Past fireworks displays are the likely cause of contaminated water at the Mount Rushmore National Memorial, where an estimated 3 million visitors a year may have sampled the tainted water, according a report released by the U.S. geological Survey.
Though Mount Rushmore’s drinking water remains safe for infrequent public consumption, scientists have found it to have high concentrations of perchlorate, a compound common in fireworks and fertilizers that can be toxic to humans at certain levels.
Project leader Galen Hoogestraat, a USGS hydrologist based in Rapid City, said perchlorate can cause malfunctions in the thyroid gland, but only if ingested regularly over a long period of time.
“If a person lived on that property and drank that water constantly, that’s where it becomes a risk,” Hoogestraat said. “There’s not an acute risk. If you go there and fill up a water and drink it you’ll be fine. There’s not a danger in drinking small amounts.”
Scientists with the USGS found .20 to 38 parts per billion of perchlorate in groundwater samples at Mount Rushmore, said Mount Rushmore public information officer Maureen McGee-Ballinger. Though the Environmental Protection Agency does not currently regulate perchlorate, it recommends that levels not exceed 15 parts per billion.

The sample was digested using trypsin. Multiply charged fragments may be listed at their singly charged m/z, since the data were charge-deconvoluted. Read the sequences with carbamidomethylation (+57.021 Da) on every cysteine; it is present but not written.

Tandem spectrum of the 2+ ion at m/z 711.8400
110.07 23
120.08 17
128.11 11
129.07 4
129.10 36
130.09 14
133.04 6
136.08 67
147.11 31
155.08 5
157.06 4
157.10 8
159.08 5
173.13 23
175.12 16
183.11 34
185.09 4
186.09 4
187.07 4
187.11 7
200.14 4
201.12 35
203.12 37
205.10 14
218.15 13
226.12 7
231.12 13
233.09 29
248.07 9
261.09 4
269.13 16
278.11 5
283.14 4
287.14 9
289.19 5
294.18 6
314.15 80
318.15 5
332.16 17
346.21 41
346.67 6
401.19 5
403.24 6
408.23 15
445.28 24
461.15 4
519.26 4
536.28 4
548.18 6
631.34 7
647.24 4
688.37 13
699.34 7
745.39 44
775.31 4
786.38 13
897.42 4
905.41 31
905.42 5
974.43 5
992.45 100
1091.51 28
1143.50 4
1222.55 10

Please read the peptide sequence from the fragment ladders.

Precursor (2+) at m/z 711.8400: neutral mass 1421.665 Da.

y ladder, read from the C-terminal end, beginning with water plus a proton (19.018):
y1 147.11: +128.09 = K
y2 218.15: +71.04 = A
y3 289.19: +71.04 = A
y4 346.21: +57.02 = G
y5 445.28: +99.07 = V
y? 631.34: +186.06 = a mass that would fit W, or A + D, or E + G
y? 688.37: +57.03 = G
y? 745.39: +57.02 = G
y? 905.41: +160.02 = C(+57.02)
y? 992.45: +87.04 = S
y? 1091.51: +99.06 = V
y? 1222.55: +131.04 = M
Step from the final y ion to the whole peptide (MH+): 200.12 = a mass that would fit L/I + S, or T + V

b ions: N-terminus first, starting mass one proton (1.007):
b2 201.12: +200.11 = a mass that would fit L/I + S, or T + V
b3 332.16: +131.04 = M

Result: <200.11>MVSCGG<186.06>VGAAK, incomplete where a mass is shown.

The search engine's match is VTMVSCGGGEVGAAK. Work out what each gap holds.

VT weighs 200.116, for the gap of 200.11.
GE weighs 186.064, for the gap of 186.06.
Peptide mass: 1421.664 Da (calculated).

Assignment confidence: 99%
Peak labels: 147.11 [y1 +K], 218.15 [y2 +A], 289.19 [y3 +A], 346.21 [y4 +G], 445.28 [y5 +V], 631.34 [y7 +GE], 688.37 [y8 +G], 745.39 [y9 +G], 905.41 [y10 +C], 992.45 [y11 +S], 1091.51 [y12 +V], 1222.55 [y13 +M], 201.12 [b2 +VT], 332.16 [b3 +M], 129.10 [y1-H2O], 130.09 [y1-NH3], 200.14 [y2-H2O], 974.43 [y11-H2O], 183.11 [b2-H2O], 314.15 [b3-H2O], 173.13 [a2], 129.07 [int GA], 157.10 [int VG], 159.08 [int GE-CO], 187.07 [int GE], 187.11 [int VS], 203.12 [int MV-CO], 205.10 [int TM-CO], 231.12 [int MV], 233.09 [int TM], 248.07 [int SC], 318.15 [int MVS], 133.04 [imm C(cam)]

Independence Day fireworks displays containing perchlorate were common at Mount Rushmore between 1998 and 2009, according to a statement released by the USGS on Monday.
In partnership with the National Park Service, the USGS studied perchlorate in 106 water and 11 soil samples taken from Mount Rushmore between 2011 and 2015. The highest concentrations were found in the West Fork Lafferty Basin and in soil where fireworks are known to have been launched, Hoogestraat said.
“The lack of alternative perchlorate sources in the area, such as a military site or agricultural land with applied fertilizer, and the presence of firework debris suggest that past fireworks are the perchlorate source,” Hoogestraat said.
According to the USGS press release, roughly 3 million visitors and park personnel drink water at Mount Rushmore every year. Increased monitoring and treatment efforts will be put in place at Mount Rushmore as a result of the USGS report.
“For people living in the park long term we’ve added some reverse osmosis units as a safety option,” McGee-Ballinger said.
“The park will continue to strive to provide safe drinking water that meets and exceeds current standards,” said Mount Rushmore National Memorial superintendent Cheryl Schreier.
McGee-Ballinger said there are no plans to allow future fireworks displays at Mount Rushmore.